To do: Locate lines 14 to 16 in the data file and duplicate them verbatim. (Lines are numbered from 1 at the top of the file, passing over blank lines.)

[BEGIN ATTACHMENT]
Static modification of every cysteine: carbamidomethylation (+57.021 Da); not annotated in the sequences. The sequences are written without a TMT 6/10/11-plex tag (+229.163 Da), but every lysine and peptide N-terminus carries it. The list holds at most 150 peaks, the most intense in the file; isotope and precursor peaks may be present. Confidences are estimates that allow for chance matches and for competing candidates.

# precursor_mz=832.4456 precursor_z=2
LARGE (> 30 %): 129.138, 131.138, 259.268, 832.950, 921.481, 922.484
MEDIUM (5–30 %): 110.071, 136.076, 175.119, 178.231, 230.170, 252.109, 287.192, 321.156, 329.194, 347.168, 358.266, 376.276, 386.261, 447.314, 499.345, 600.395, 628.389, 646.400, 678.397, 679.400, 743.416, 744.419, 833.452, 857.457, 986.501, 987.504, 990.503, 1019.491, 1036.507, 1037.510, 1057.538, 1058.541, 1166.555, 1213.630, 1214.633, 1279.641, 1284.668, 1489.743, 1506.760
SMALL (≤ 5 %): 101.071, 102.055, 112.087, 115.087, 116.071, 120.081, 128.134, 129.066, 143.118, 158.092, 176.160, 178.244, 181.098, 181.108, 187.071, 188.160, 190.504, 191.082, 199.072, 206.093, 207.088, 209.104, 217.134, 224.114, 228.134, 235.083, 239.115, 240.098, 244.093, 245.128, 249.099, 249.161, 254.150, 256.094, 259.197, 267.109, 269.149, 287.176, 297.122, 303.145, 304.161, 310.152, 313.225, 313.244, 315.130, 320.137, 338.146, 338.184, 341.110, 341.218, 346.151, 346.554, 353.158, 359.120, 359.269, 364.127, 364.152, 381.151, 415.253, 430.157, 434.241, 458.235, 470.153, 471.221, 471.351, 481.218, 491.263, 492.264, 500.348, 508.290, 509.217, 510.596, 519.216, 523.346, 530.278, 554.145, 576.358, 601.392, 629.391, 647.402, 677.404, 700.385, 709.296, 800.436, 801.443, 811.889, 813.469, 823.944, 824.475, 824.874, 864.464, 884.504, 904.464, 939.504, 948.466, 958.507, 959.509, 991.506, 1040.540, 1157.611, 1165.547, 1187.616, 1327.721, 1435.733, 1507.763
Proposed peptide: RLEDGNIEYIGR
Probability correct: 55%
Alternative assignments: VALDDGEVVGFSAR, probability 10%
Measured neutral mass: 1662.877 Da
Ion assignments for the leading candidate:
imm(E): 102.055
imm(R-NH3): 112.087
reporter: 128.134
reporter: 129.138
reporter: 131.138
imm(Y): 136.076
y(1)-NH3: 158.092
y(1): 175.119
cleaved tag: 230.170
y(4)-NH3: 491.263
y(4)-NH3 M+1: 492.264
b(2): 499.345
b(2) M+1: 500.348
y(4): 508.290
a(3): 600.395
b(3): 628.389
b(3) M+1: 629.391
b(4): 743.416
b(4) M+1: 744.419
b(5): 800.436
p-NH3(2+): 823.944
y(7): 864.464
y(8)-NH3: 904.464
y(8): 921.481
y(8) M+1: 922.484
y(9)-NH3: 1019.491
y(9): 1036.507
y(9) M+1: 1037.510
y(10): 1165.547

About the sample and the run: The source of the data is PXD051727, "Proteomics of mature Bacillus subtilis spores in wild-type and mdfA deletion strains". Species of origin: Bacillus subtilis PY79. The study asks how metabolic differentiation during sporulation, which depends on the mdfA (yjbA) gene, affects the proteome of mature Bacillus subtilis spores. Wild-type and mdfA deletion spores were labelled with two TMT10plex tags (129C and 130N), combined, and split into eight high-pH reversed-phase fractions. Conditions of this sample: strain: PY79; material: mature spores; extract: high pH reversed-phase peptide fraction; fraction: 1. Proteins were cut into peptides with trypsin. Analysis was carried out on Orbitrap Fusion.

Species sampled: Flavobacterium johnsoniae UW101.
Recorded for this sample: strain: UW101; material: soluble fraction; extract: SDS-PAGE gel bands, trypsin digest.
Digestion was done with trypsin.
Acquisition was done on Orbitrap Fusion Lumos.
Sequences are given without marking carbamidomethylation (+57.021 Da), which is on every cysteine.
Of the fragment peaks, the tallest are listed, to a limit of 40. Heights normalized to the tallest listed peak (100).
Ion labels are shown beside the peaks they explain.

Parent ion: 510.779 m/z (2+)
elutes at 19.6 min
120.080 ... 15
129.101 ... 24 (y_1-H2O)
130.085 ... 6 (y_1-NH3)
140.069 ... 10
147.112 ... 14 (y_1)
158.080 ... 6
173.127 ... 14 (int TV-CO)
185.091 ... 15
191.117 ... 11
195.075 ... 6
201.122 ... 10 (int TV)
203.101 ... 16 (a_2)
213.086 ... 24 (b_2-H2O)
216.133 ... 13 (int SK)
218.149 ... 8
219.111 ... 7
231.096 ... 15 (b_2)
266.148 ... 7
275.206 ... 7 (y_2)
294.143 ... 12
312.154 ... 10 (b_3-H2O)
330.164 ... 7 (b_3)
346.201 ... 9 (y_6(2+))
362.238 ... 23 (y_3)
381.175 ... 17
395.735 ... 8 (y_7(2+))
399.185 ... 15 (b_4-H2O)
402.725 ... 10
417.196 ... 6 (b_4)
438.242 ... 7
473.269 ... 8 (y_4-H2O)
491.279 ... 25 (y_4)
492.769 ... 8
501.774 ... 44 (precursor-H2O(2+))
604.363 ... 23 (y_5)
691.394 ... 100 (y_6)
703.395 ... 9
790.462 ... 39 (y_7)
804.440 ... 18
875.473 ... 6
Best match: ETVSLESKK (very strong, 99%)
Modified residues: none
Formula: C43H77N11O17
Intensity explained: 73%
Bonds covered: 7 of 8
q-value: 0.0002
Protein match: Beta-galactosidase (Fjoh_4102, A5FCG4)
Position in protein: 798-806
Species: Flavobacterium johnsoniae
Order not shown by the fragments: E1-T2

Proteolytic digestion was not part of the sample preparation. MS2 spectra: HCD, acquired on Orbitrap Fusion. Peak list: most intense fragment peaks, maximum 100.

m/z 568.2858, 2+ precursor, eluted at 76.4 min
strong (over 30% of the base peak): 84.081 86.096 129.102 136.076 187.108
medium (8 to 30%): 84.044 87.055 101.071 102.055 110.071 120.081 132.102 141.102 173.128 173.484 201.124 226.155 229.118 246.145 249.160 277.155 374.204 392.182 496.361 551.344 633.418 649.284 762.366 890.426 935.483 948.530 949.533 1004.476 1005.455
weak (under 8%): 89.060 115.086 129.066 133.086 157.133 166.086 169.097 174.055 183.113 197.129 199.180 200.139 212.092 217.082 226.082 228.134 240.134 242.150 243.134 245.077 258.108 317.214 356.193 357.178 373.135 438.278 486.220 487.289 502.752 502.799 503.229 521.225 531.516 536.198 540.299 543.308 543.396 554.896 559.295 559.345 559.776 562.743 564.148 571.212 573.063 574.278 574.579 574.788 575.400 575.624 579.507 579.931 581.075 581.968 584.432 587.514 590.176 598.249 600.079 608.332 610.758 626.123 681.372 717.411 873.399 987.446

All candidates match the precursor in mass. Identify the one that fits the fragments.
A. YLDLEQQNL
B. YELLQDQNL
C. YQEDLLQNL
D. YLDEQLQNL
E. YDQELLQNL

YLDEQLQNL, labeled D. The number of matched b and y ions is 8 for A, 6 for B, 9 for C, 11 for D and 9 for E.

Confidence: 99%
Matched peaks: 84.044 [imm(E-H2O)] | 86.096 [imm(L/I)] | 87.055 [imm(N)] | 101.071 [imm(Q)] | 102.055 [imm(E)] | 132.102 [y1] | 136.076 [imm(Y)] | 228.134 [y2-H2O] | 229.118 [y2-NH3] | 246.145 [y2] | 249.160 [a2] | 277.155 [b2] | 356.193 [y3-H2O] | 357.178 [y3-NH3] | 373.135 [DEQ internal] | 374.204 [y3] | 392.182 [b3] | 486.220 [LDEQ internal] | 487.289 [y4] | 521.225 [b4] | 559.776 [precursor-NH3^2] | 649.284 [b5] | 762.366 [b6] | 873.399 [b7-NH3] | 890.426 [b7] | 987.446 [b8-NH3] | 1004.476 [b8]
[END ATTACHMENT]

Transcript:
reporter: 129.138
reporter: 131.138
imm(Y): 136.076